We live in a country that is in pain. Approximately 20% of Americans suffer from chronic pain. Through lost work and often ineffective treatment, chronic pain costs us $600 billion annually, more than cancer and heart disease combined. The emotional and social toll is uncountable.
Pain is lodged at the crossroads of the two epidemics that have distinguished this decade: opioid addiction and suicide. Pain and its mitigation were the rationale for the profligate (and deceptive) marketing of opioids when prescription pill sales quadrupled between 1999 and 2014. That widespread misuse and addiction followed was, perhaps, not surprising. Physical pain is sometimes at the root of psychic pain; sometimes isolation and despair produce another form of suffering, leading to suicide. Our two epidemics meet at a crisis of pain.
Our health is a public good.
I suspect that statement runs at odds with how most readers think about their health. Is our health not, after all, determined by what we do, what we eat, and how much we exercise? While that is indeed the case, fundamentally, our behaviors are shaped by the world around us, inescapably so. Let me explain.
Public goods are common resources that need to be supported by collective investment. Libraries, parks, highways, national security—these are all examples of public goods, supported by all and accessible to all. The reason they are public goods, rather than individual commodities, is we have decided that they are so fundamental to our wellbeing that they should not be entirely the province of private investment or market forces. Education, for example, benefits everyone—there is no one whose life it does not stand to improve. It is therefore supported by everyone, as a public good.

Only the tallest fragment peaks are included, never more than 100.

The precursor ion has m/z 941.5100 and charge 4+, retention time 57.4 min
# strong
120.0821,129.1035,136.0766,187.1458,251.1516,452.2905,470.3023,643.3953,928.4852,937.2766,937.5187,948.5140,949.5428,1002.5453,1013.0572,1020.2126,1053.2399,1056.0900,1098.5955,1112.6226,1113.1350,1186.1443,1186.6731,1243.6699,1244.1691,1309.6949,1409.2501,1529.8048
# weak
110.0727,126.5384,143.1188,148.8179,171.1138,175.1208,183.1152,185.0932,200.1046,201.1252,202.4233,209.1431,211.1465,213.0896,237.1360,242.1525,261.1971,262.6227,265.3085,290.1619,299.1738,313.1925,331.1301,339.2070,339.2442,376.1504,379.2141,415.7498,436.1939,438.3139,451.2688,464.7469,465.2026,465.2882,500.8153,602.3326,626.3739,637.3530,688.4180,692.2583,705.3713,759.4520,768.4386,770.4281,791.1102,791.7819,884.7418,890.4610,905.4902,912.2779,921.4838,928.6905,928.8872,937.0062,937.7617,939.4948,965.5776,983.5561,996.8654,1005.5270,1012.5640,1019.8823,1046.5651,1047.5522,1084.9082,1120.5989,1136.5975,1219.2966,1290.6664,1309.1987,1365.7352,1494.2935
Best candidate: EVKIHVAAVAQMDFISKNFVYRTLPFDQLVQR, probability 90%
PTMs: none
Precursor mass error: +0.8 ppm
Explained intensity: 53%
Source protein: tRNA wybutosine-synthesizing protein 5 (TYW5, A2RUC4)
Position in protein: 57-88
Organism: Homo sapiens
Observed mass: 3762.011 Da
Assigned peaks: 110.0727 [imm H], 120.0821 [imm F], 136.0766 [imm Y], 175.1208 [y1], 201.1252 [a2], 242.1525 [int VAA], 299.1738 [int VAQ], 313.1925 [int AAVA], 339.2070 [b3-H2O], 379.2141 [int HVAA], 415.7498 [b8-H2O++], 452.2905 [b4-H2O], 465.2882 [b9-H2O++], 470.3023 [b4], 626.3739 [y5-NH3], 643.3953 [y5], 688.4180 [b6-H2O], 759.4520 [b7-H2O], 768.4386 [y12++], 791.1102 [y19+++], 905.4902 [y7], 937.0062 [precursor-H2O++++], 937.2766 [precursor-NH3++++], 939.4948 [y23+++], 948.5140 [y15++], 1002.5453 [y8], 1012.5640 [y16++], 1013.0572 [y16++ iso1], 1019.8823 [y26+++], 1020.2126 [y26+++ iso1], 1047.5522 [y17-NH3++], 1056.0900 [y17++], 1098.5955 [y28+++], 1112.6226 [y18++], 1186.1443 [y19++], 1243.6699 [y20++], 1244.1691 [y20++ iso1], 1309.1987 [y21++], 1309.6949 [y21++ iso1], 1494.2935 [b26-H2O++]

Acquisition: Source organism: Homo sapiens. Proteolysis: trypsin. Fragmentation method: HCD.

For 40 years, HIV has been our most politically charged illness and the defining health challenge of our time. Our recollection of these decades contains visceral images of Kaposi’s sarcoma, a quilt that covered the National Mall, bodies of Giacometti emaciation, of Silence=Death written under overpasses, of fake blood thrown on politicians. HIV has been a disease of private hiding and public protest. It has been the disease of demands: for civil rights, for medical rights, for open and shared science, for enhanced and coordinated funding. HIV and its trail of discontent has driven the study of health disparities and animated global health.
At the same time, the world of HIV care over the last two decades has seen a great, almost miraculous, revolution. Today, a 35 year old who was HIV-infected in 2018 and takes her daily medication adherently has the life expectancy of a 35 year old without HIV infection. Monthly injections of long-acting HIV drugs look to be as good as daily pills at suppressing the virus, creating easier treatment. Medication to prophylactically prevent infection is 95% effective. Recent reports of two persons “cured” of HIV have created hope and impatience.
Last year, Americans borrowed approximately $88 billion to pay for health care. One in four of us skipped medical appointments because of concern about costs. Such statistics reflect a trend that has been going on for decades. In 1970, the U.S. spent $74.6 billion on health. By 2000, this figure had risen to around $1.4 trillion and by 2017 it was $3.5 trillion. Not incidentally, medical debt is now the number one cause of personal bankruptcy in the U.S.
This question — Are we paying too much for health? — has defined much of the health conversation in the U.S. over the years. Unfortunately, it is the wrong question. Here’s the right one: Is our spending making us healthier?
The answer, sadly, is no.